- There is only one step in the jump stop. A player should be allowed to use a pivot after the jump stop. However, there was a further step before the jump stop.
- The pivot foot has to be moved when a player is shooting or passing, but the ball has to be released before the pivot foot touches the ground again. A player can also move their pivot foot when the ball. However, the ball has to be removed before moving the pivot foot to avoid traveling.
Examples of traveling in basketball
There are four Examples of Traveling in Basketball
In basketball, traveling is punitive when a player takes a banned step while gripping the basketball. Here are some situations in which traveling rules must be applied.
Example 1: Air Ball
However, in scenarios in the air ball, it is a limited occurrence for a National Basketball Association player to miss the basket entirely. This scenario, called an “air ball,” still happens professionally.
The national basketball association rule book formulated that a player taking a shot may not be the first to touch the ball if it does not win to make contact with the backboard, hoop, or another player.
The National Federation of State High School Associations (NFHS) states that high school basketball gameplay has no definite rule for air balls, leaving the final decision to the decision maker.
Example 2 Banned movements of the pivot foot:
A ball holder must remain in one position once they pick up their ball. They can no longer move in parallel space but must strongly desire to pivot on an entrenched pivot foot. For example, if the player holds their left foot, the right foot is now the rooted pivot foot and cannot move from that position. If the pivot foot drags or moves, a player will also receive a traveling call, known as forfeiture.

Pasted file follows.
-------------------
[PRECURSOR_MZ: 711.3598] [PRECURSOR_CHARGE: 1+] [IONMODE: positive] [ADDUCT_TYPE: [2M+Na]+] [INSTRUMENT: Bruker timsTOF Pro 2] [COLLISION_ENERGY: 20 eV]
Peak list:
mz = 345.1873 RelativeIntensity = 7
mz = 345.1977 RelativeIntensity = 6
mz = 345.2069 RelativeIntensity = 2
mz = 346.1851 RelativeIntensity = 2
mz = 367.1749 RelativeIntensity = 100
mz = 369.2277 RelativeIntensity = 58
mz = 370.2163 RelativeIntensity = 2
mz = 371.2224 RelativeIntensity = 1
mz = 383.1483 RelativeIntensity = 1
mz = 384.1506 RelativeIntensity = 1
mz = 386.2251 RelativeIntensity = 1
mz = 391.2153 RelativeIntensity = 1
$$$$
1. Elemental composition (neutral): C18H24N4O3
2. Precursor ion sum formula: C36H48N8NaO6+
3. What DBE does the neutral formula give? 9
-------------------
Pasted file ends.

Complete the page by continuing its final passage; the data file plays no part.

Breakdown to rid themselves of the dribble before landing results in an up and down traveling violation. According to the national collegiate athletic association rule book, with the return to the ground without passing or shooting, the ball must leave their hands before the player returns to the earth when a player jumps in the position of the ball.
Example 4 Standing up or Rolling with the ball:
This example is commonly known in lower-level basketball competitions, where loose ball scenarios are more frequent. When no team has possession of the ball, it is a present ball. If a player jumps for the live ball and attains control on the ground, they cannot attempt or roll to stand up without first passing the ball to a teammate or other players.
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Conclusion: what is a travel in basketball?
Although traveling is often called the “crime of basketball,” it can be a difficult concept to understand and even more difficult to officiate.
In this post, we’ve outlined what traveling is and some steps you can take to avoid traveling calls. We’ve also included some examples of traveling so you can see how the rule applies in different situations.
Hopefully, this information will help you stay on your feet (and out of trouble with officials) on the court.